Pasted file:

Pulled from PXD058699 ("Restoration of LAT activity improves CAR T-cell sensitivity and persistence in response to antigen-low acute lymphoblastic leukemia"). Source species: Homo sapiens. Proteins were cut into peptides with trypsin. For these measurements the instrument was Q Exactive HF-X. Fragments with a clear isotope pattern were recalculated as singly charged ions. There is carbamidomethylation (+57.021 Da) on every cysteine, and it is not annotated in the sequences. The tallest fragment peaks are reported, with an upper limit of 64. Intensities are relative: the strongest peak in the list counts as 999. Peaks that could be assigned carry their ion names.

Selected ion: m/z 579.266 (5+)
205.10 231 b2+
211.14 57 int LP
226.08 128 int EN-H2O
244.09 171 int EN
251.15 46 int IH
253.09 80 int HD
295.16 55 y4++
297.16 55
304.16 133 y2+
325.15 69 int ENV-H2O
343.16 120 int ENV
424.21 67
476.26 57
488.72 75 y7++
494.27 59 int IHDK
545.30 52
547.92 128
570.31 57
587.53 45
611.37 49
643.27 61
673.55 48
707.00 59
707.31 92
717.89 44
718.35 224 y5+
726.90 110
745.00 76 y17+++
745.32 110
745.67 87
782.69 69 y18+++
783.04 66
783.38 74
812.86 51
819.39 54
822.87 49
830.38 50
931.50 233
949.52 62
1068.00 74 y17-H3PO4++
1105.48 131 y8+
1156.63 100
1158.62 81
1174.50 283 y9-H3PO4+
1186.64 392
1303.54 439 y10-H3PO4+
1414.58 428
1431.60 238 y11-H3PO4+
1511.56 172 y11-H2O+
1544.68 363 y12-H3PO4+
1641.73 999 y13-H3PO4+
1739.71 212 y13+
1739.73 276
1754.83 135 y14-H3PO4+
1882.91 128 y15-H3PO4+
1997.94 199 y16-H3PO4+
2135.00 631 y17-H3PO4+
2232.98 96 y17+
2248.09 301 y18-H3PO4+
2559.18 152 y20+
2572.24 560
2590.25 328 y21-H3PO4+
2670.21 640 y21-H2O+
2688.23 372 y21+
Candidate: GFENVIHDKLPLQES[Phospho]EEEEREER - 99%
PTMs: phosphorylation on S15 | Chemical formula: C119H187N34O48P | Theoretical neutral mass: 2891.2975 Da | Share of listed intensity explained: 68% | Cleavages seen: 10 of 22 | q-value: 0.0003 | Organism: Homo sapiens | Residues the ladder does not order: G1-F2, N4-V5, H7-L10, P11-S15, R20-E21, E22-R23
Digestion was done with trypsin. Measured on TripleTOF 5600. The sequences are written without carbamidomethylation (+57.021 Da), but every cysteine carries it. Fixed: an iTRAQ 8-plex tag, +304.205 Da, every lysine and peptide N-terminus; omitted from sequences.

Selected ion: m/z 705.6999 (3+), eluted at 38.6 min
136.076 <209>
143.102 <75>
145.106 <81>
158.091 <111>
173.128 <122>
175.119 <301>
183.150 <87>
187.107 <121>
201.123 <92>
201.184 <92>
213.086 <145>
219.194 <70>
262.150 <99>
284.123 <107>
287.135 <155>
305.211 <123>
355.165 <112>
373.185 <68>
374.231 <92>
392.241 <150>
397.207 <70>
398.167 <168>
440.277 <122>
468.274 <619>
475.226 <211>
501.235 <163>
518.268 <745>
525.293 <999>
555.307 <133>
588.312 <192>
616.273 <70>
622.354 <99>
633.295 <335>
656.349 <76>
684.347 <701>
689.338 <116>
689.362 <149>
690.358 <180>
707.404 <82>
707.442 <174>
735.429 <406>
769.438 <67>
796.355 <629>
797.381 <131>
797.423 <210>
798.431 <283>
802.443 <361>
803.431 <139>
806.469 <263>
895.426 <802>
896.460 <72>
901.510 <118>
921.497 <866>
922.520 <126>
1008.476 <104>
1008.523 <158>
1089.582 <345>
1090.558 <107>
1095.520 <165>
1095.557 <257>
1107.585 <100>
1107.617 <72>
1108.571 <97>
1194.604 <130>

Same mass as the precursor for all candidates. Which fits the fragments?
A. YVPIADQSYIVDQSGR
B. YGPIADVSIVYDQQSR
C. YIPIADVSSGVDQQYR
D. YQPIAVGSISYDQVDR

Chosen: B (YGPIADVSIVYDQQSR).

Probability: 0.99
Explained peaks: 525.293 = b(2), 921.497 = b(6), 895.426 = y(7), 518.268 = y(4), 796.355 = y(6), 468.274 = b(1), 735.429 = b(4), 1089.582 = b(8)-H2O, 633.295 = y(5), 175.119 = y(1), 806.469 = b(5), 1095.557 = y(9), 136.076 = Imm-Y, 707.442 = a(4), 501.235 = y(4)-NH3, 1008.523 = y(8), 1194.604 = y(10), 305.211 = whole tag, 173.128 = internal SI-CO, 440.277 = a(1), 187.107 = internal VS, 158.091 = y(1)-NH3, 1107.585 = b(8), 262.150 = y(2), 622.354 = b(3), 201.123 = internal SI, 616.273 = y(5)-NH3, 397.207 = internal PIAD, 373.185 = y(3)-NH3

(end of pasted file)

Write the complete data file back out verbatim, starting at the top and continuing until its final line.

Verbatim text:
Pulled from PXD058699 ("Restoration of LAT activity improves CAR T-cell sensitivity and persistence in response to antigen-low acute lymphoblastic leukemia"). Source species: Homo sapiens. Proteins were cut into peptides with trypsin. For these measurements the instrument was Q Exactive HF-X. Fragments with a clear isotope pattern were recalculated as singly charged ions. There is carbamidomethylation (+57.021 Da) on every cysteine, and it is not annotated in the sequences. The tallest fragment peaks are reported, with an upper limit of 64. Intensities are relative: the strongest peak in the list counts as 999. Peaks that could be assigned carry their ion names.

Selected ion: m/z 579.266 (5+)
205.10 231 b2+
211.14 57 int LP
226.08 128 int EN-H2O
244.09 171 int EN
251.15 46 int IH
253.09 80 int HD
295.16 55 y4++
297.16 55
304.16 133 y2+
325.15 69 int ENV-H2O
343.16 120 int ENV
424.21 67
476.26 57
488.72 75 y7++
494.27 59 int IHDK
545.30 52
547.92 128
570.31 57
587.53 45
611.37 49
643.27 61
673.55 48
707.00 59
707.31 92
717.89 44
718.35 224 y5+
726.90 110
745.00 76 y17+++
745.32 110
745.67 87
782.69 69 y18+++
783.04 66
783.38 74
812.86 51
819.39 54
822.87 49
830.38 50
931.50 233
949.52 62
1068.00 74 y17-H3PO4++
1105.48 131 y8+
1156.63 100
1158.62 81
1174.50 283 y9-H3PO4+
1186.64 392
1303.54 439 y10-H3PO4+
1414.58 428
1431.60 238 y11-H3PO4+
1511.56 172 y11-H2O+
1544.68 363 y12-H3PO4+
1641.73 999 y13-H3PO4+
1739.71 212 y13+
1739.73 276
1754.83 135 y14-H3PO4+
1882.91 128 y15-H3PO4+
1997.94 199 y16-H3PO4+
2135.00 631 y17-H3PO4+
2232.98 96 y17+
2248.09 301 y18-H3PO4+
2559.18 152 y20+
2572.24 560
2590.25 328 y21-H3PO4+
2670.21 640 y21-H2O+
2688.23 372 y21+
Candidate: GFENVIHDKLPLQES[Phospho]EEEEREER - 99%
PTMs: phosphorylation on S15 | Chemical formula: C119H187N34O48P | Theoretical neutral mass: 2891.2975 Da | Share of listed intensity explained: 68% | Cleavages seen: 10 of 22 | q-value: 0.0003 | Organism: Homo sapiens | Residues the ladder does not order: G1-F2, N4-V5, H7-L10, P11-S15, R20-E21, E22-R23
Digestion was done with trypsin. Measured on TripleTOF 5600. The sequences are written without carbamidomethylation (+57.021 Da), but every cysteine carries it. Fixed: an iTRAQ 8-plex tag, +304.205 Da, every lysine and peptide N-terminus; omitted from sequences.

Selected ion: m/z 705.6999 (3+), eluted at 38.6 min
136.076 <209>
143.102 <75>
145.106 <81>
158.091 <111>
173.128 <122>
175.119 <301>
183.150 <87>
187.107 <121>
201.123 <92>
201.184 <92>
213.086 <145>
219.194 <70>
262.150 <99>
284.123 <107>
287.135 <155>
305.211 <123>
355.165 <112>
373.185 <68>
374.231 <92>
392.241 <150>
397.207 <70>
398.167 <168>
440.277 <122>
468.274 <619>
475.226 <211>
501.235 <163>
518.268 <745>
525.293 <999>
555.307 <133>
588.312 <192>
616.273 <70>
622.354 <99>
633.295 <335>
656.349 <76>
684.347 <701>
689.338 <116>
689.362 <149>
690.358 <180>
707.404 <82>
707.442 <174>
735.429 <406>
769.438 <67>
796.355 <629>
797.381 <131>
797.423 <210>
798.431 <283>
802.443 <361>
803.431 <139>
806.469 <263>
895.426 <802>
896.460 <72>
901.510 <118>
921.497 <866>
922.520 <126>
1008.476 <104>
1008.523 <158>
1089.582 <345>
1090.558 <107>
1095.520 <165>
1095.557 <257>
1107.585 <100>
1107.617 <72>
1108.571 <97>
1194.604 <130>

Same mass as the precursor for all candidates. Which fits the fragments?
A. YVPIADQSYIVDQSGR
B. YGPIADVSIVYDQQSR
C. YIPIADVSSGVDQQYR
D. YQPIAVGSISYDQVDR

Chosen: B (YGPIADVSIVYDQQSR).

Probability: 0.99
Explained peaks: 525.293 = b(2), 921.497 = b(6), 895.426 = y(7), 518.268 = y(4), 796.355 = y(6), 468.274 = b(1), 735.429 = b(4), 1089.582 = b(8)-H2O, 633.295 = y(5), 175.119 = y(1), 806.469 = b(5), 1095.557 = y(9), 136.076 = Imm-Y, 707.442 = a(4), 501.235 = y(4)-NH3, 1008.523 = y(8), 1194.604 = y(10), 305.211 = whole tag, 173.128 = internal SI-CO, 440.277 = a(1), 187.107 = internal VS, 158.091 = y(1)-NH3, 1107.585 = b(8), 262.150 = y(2), 622.354 = b(3), 201.123 = internal SI, 616.273 = y(5)-NH3, 397.207 = internal PIAD, 373.185 = y(3)-NH3